How gold prices are linked to real yields of Treasuries…

Nicholas J. Johnson of PIMCO has this useful piece on figuring Gold prices.

We usually say that when Treasuries become risky people buy gold and vice-versa. So there is an inverse relationship between treasury yields and gold prices.

His analysis looks at this relationship closely:

What is it about gold prices? Many people seem to believe they are impossible to predict, or even understand. At her Senate confirmation hearing in November, Janet Yellen said, “I don’t think anybody has a very good model of what makes gold prices go up or down.” Ben Bernanke also said last year that “nobody really understands gold prices, and I don’t pretend to understand them either.” While many factors influence the price of gold, PIMCO believes there is one that can explain the majority of changes in gold prices over the past several years: changes in real yields.

To understand how, it helps to start with a simple example. Pretend there was an asset that had no risk of default and a real – that is, inflation-adjusted – value that varied over time but did so around some constant level. In other words, this asset has no credit risk and in the long run maintains its purchasing power. How much would investors pay for it? Whatever the amount is, it would likely vary over time with the level of real yields available in very high quality, nearly “default-free” assets (such as U.S. Treasuries). That is, when real yields on other such assets are high, investors would likely want a bigger discount to the long-run estimated real value of the hypothetical asset. Conversely, when real yields are low, the opportunity cost of owning the asset drops and investors would likely be willing to pay a higher price relative to the asset’s long-run estimated real value.

In essence, this guides how PIMCO thinks of gold. And the market seems to view gold this way as well; over the past several years, gold prices have been heavily influenced by the level of 10-year U.S. real yields (see Figure 1).

Be careful of Figure 1. The axis has been inverted, You might (atleast I did initially) think it is +ly related but is -ly related..

To quantify the relationship between real gold prices and real yields, we can regress the price of gold from 2006 to 2013 (we used the logarithm of the real price of gold in our model) against the 10-year real yield from the Treasury Inflation-Protected Securities (TIPS) market. (In our view, this regression is appropriate since gold and real yields are co-integrated and there is an economic rationale for believing they should be.) Based on our study, the regression shows that, all else equal, a 100-basis-point (bp) increase in 10-year real yields has historically led to a decline of 26.8% in the inflation-adjusted price of gold. In other words, over the past seven years gold has had a real duration of 26.8 years. (Note that this is solely an empirical duration that describes the way that gold has traded. Since gold has no cash flows, its duration does not need to be constant, and there is nothing magic about the 26.8 number. Just as the correlation between stocks and bonds varies over time depending on changes in macroeconomic variables and investor risk appetite, the real duration of gold may also change in the future.)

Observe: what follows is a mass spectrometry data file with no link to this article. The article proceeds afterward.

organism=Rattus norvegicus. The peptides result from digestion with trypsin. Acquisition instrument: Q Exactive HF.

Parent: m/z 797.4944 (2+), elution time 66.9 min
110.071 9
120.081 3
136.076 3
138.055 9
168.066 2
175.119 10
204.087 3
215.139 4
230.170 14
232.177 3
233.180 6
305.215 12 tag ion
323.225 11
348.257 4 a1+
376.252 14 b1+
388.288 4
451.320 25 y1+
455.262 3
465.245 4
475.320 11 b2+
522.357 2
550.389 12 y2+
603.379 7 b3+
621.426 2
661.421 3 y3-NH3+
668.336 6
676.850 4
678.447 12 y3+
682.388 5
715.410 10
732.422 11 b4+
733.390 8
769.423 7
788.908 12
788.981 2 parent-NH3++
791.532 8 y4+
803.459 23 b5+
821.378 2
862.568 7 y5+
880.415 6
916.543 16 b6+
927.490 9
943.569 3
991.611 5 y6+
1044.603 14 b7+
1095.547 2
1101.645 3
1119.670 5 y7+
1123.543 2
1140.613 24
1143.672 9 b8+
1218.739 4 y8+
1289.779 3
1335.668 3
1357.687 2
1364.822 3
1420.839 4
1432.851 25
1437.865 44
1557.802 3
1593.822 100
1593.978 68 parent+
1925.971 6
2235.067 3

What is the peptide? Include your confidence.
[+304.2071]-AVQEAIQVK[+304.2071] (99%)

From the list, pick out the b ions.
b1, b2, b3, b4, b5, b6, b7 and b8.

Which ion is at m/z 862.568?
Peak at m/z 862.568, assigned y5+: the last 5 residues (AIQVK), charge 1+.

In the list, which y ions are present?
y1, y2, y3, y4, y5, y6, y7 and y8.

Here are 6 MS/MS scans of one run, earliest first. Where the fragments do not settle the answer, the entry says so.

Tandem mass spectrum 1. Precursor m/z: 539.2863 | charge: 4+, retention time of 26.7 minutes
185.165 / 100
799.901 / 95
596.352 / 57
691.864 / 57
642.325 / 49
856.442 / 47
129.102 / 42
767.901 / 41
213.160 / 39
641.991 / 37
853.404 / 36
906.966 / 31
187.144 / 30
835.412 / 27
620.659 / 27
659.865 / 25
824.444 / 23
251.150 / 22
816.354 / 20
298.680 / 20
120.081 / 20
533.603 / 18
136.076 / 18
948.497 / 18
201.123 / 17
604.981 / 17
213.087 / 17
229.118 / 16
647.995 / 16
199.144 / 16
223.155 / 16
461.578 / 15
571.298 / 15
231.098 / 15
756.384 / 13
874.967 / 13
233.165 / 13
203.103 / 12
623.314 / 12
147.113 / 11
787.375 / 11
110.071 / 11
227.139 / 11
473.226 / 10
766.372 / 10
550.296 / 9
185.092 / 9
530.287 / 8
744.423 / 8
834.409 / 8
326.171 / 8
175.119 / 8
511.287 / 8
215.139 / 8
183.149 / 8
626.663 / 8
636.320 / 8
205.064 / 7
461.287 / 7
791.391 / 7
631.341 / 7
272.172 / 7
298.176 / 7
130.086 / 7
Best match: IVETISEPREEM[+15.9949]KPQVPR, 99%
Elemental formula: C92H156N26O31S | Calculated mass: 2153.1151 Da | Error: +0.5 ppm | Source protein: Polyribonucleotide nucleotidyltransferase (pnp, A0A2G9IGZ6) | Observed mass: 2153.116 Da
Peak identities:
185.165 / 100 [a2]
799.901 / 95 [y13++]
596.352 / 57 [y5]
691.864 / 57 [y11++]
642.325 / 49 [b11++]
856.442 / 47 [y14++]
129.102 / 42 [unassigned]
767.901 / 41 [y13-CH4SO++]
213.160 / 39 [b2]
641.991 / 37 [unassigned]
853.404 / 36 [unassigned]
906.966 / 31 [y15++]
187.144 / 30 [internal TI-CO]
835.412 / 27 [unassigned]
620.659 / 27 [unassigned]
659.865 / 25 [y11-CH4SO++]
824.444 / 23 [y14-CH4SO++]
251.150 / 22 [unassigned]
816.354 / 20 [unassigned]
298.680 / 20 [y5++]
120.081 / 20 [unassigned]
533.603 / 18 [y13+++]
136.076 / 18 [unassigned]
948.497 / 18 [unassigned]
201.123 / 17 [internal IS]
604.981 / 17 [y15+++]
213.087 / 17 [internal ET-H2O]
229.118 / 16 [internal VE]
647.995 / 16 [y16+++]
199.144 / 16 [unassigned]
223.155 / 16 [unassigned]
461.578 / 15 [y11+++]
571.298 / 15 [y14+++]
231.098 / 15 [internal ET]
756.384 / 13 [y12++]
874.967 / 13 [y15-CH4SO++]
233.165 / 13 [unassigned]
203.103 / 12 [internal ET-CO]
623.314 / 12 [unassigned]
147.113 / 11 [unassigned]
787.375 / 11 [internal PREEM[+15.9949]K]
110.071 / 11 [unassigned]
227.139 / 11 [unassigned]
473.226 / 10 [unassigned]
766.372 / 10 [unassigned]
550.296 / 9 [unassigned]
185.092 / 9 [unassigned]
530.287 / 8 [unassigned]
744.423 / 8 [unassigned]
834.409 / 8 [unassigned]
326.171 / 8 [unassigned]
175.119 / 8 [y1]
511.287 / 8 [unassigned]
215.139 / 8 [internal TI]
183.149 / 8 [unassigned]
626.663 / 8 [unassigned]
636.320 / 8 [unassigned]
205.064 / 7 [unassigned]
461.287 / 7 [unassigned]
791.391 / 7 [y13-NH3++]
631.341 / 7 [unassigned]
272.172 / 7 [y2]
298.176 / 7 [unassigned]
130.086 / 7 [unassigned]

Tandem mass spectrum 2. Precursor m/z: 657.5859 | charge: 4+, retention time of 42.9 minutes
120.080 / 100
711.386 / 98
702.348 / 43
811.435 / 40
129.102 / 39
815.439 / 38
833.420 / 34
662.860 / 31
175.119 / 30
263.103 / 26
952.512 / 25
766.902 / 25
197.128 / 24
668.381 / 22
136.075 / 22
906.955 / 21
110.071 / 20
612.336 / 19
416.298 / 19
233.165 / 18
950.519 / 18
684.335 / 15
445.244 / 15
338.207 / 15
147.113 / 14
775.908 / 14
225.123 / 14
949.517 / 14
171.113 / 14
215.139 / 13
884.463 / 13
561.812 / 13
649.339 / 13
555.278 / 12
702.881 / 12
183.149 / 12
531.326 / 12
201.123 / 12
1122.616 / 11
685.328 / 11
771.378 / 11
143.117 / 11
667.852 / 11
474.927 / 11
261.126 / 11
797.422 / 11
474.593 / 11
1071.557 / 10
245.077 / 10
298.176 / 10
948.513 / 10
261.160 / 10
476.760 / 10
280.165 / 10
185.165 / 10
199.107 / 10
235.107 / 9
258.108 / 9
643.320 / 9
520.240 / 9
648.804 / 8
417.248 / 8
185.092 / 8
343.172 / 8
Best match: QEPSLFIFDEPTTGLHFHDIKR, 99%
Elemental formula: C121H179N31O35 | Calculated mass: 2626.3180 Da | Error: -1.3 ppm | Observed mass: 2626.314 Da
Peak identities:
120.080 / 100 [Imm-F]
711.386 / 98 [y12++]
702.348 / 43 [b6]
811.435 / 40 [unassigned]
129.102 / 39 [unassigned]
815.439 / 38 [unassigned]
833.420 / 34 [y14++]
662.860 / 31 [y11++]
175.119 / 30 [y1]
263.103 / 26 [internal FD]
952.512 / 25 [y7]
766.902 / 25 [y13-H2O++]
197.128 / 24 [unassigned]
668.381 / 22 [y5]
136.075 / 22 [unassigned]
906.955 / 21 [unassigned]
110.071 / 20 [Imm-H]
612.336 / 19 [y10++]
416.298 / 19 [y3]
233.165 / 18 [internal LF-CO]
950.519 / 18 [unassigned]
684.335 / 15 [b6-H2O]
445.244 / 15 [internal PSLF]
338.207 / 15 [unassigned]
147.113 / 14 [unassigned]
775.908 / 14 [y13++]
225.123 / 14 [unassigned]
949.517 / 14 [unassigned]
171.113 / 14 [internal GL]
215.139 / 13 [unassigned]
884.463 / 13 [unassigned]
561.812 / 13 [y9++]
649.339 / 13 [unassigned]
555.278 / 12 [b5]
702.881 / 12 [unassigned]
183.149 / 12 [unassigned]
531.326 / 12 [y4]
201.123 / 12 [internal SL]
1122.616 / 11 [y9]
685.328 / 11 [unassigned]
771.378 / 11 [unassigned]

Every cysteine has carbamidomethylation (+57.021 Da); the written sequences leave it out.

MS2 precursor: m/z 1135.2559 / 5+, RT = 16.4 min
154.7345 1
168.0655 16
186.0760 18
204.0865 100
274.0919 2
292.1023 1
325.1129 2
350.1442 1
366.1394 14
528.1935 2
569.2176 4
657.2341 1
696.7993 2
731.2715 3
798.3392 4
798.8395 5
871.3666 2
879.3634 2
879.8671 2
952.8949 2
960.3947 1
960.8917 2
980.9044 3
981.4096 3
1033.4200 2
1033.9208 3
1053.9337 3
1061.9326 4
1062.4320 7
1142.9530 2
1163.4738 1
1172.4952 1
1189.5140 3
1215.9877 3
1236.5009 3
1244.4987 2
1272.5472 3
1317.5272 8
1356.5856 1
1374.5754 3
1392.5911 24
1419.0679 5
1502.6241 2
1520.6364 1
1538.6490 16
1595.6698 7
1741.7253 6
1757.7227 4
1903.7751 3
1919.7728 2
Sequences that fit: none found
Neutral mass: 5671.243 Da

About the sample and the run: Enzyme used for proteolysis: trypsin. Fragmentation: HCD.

Using this framework, consider the 15% price drop in gold in mid-April following talk of Fed tapering. This move predated the sharp move higher in yields in the fixed income market by two weeks. Over the month of May, 10-year real yields rose 57 bps. Even though the markets moved at different times, the size of their moves over this period was remarkably consistent with the historically observed 27-year real duration. In hindsight, we believe the move in gold gave an excellent early warning of both the direction and magnitude of the move in rates.

Nice bit…Commonly and loosely market thought on gold and bonds is being validated with econometrics..

Advertisements

Leave a Reply

Fill in your details below or click an icon to log in:

WordPress.com Logo

You are commenting using your WordPress.com account. Log Out /  Change )

Google photo

You are commenting using your Google account. Log Out /  Change )

Twitter picture

You are commenting using your Twitter account. Log Out /  Change )

Facebook photo

You are commenting using your Facebook account. Log Out /  Change )

Connecting to %s

This site uses Akismet to reduce spam. Learn how your comment data is processed.


%d bloggers like this: